For practical day-do-day advice and calm-down counsel, I will recommend the most recent editions of the books that helped me the most—Penelope Leach’s Your Baby and Child and T. Berry Brazelton’s Touchpoints, as well as a book that came out when my daughter was 4 years old (and, thank goodness, is still available as an e-book) that I found myself wishing I’d been able to read before she was born, Nina Barrett’s I Wish Somebody Had Told Me. But there are a lot of much more recent books that younger parents swear by, like Daniel Siegel’s Whole-Brain Child. And I’m kind of in love with the new book, Weird Parenting Wins, by Hillary Frank. Read a few pages of a bunch of different books online and then choose a few to read while you’re pregnant, sure—just to get the lay of the land. But try not to overwhelm yourself by trying to read everything out there that covers every possible point of view—for example, by doing a deep dive into both the Sears approach to sleep and the diametrically opposed method of Richard Ferber. When the times comes—as it surely will—that you are struggling with getting your baby to sleep, or keeping your baby asleep, you can consult the “expert” whose advice aligns with your own overall parenting style … which I assure you that you will discover as you go along.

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Dear Care and Feeding,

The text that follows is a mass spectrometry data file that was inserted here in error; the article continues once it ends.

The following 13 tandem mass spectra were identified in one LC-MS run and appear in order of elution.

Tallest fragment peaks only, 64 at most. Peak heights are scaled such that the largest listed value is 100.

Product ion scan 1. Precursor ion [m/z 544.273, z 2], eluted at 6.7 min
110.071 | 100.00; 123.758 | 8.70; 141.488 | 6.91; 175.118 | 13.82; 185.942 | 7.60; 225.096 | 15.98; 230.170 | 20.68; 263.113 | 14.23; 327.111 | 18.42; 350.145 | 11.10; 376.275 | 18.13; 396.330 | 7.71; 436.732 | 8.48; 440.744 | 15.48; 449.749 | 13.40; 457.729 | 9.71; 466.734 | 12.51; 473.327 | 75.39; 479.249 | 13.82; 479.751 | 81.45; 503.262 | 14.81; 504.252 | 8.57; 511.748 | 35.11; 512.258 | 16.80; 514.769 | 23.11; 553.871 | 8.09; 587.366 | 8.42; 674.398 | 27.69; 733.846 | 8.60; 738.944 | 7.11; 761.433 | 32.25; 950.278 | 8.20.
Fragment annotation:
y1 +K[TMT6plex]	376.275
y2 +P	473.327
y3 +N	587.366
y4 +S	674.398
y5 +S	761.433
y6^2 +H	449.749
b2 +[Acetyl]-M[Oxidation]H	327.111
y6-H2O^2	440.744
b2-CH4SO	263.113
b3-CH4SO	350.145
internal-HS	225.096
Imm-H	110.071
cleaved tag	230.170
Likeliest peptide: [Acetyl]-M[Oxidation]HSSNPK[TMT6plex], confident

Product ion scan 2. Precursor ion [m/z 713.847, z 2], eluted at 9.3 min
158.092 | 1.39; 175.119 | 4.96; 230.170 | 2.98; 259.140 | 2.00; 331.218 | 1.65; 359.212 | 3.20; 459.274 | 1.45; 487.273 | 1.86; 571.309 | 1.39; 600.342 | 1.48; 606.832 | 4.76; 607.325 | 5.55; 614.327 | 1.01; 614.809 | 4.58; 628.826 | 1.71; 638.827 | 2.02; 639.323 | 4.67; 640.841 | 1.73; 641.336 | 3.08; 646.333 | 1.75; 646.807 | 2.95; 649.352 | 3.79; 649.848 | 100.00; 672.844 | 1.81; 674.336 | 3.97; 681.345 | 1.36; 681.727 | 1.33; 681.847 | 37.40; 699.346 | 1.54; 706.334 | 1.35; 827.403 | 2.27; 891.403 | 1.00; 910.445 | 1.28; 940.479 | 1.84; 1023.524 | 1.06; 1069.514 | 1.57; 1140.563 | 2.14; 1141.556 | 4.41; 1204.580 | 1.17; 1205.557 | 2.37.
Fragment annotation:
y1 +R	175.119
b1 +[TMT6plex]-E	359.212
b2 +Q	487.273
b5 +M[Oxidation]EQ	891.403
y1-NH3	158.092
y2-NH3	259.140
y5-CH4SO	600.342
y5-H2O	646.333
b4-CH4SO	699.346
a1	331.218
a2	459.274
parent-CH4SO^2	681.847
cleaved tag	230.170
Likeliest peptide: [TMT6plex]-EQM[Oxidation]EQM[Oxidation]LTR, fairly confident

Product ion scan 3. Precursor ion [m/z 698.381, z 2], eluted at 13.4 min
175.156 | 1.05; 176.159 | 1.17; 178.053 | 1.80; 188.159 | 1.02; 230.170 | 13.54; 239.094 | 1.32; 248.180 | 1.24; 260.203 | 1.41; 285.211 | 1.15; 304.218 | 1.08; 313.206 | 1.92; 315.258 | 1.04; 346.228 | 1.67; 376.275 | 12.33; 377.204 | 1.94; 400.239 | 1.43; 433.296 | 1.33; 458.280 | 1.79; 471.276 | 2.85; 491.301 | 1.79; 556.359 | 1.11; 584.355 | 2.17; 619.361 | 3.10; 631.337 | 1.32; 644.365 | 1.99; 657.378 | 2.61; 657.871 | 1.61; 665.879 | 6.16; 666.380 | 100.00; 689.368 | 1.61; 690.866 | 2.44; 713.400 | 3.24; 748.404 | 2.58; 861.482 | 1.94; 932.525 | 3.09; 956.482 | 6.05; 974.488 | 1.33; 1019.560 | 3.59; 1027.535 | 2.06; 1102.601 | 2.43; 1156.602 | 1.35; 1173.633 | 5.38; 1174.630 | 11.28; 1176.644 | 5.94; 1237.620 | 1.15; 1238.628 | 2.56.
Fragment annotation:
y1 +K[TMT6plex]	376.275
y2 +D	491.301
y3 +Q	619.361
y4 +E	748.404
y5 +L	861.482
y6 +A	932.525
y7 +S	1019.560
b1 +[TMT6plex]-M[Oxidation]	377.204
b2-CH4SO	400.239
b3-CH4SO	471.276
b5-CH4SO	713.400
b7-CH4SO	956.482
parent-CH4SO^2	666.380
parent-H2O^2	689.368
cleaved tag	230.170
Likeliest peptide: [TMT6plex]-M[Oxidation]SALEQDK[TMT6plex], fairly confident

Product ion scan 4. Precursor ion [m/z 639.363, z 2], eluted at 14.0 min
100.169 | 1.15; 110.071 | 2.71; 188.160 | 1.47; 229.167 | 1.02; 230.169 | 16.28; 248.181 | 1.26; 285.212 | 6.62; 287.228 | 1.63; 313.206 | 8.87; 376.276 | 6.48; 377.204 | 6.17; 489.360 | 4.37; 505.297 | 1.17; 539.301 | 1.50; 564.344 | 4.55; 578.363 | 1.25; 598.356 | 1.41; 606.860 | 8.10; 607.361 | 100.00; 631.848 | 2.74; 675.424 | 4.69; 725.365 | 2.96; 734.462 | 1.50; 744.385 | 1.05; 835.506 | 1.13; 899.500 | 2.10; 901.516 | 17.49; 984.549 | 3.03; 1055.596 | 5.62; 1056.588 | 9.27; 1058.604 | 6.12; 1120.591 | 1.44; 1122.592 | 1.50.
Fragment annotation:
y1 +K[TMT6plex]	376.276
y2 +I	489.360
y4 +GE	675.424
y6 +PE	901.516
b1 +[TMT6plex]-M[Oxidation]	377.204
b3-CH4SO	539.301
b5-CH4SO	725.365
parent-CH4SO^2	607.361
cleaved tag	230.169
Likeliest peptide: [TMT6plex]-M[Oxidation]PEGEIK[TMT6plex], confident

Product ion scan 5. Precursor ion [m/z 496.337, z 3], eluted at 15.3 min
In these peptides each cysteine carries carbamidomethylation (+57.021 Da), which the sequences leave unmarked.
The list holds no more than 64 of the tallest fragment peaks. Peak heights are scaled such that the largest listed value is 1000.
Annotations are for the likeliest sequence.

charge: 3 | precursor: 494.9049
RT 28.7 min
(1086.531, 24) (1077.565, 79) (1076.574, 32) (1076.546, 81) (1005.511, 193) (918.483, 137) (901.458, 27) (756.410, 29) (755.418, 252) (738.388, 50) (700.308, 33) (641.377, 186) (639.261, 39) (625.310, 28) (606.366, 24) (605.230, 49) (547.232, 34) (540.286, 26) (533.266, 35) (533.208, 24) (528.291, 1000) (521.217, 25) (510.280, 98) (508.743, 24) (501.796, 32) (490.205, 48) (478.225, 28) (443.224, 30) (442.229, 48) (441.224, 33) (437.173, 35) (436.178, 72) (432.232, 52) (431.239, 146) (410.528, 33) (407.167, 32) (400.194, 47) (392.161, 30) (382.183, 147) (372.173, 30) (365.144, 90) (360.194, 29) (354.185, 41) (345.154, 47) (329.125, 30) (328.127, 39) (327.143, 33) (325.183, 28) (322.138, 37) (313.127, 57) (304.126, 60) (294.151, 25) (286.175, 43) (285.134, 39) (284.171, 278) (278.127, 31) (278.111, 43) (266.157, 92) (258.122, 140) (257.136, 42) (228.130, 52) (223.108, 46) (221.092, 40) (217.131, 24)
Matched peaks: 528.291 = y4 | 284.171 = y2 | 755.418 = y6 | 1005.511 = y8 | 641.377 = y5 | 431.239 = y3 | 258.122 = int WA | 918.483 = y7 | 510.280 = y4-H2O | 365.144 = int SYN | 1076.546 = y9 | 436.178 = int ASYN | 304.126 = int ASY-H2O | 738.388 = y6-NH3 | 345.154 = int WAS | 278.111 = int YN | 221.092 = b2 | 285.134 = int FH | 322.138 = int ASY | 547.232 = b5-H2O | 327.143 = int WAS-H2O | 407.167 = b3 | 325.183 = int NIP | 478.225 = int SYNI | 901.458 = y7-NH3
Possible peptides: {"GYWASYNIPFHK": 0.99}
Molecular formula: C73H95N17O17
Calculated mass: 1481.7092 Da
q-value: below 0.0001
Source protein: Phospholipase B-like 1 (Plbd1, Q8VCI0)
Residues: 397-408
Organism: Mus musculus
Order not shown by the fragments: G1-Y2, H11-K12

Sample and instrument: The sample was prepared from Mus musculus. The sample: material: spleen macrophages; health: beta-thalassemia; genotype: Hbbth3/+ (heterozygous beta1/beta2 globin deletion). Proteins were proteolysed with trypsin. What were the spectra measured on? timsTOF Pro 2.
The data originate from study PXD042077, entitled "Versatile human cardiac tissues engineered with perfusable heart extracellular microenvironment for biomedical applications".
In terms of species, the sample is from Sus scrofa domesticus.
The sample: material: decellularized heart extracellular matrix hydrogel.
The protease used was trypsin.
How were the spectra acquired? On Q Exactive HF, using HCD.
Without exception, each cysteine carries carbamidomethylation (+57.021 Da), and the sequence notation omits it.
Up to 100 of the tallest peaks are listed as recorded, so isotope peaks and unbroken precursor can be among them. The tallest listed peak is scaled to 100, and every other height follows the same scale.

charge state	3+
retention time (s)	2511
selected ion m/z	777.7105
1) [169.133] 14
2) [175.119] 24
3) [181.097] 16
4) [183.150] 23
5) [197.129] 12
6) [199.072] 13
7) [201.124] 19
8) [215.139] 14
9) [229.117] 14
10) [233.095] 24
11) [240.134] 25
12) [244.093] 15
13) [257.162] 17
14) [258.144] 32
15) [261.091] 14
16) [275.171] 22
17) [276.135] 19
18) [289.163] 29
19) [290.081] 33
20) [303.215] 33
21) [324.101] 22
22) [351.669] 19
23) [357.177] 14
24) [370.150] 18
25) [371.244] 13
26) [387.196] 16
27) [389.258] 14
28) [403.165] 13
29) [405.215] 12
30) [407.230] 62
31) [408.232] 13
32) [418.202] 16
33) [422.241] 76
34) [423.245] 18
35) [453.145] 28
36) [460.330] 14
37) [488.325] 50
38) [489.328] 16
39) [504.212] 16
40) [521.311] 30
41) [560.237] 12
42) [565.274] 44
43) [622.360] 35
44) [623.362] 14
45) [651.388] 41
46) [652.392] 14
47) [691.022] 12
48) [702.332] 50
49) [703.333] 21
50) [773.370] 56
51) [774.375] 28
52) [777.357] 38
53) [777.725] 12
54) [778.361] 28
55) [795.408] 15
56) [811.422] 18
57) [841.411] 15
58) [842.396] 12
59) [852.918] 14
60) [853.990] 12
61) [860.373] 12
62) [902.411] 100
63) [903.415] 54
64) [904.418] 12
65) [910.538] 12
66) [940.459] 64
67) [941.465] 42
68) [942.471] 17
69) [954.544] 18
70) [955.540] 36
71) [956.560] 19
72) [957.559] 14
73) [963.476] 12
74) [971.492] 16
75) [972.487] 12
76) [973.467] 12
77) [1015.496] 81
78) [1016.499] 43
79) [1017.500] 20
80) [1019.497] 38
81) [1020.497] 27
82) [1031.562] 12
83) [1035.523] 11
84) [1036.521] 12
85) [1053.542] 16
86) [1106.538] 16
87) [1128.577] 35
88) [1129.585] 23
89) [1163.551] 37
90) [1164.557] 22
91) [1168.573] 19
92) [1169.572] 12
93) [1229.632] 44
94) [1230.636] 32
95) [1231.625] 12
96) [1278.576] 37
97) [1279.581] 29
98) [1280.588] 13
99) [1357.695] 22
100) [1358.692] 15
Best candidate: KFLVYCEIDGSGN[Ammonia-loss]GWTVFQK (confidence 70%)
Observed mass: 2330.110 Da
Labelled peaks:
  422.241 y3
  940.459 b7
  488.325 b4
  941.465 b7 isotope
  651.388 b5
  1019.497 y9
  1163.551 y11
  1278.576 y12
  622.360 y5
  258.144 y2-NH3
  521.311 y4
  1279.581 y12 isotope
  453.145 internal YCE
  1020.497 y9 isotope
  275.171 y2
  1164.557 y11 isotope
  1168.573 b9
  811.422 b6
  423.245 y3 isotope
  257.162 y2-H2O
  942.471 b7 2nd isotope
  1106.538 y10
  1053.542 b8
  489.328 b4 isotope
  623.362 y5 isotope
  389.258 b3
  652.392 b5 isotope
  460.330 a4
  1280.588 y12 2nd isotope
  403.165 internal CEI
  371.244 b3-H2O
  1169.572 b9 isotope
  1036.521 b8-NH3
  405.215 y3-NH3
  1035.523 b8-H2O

I am struggling with how to deal with various family members as my daughter’s fourth birthday approaches, particularly in light of coronavirus. My husband and I separated this spring; I moved out after struggling for nearly two years with the decision and spending too much time debating whether his behavior was technically emotionally abuse or not. In addition to our daughter, who now spends about the same amount of time with each of us, my husband has a 20-year-old son who lives across the country from us. He lived with us from age 10 through high school graduation, after which he moved back in with his mom. I was always supportive of having him live with us, though our relationship was rocky and became increasingly distant as he got older. I wouldn’t call it warm now either, but we do stay in touch by text. My ex-husband and stepson—and ostensibly my daughter—came up with a plan a few months ago for my stepson to come visit for her birthday. This requires a plane trip, since he lives on the opposite coast. My ex and stepson presented the idea, saying that the decision was mine, and although my initial response was negative, I did some research and was persuaded by some MIT studies about air circulation on planes, as well as my stepson’s assertion that he had likely already had coronavirus and his promises to take precautions during the flight. My ex also told me that I should set any rules that I wanted followed for safety, and that he and my stepson would follow them. While I hated that I was given all responsibility without any real engagement from them, I came up with what I thought were some reasonable precautions, including not socializing with anyone else while my stepson is here.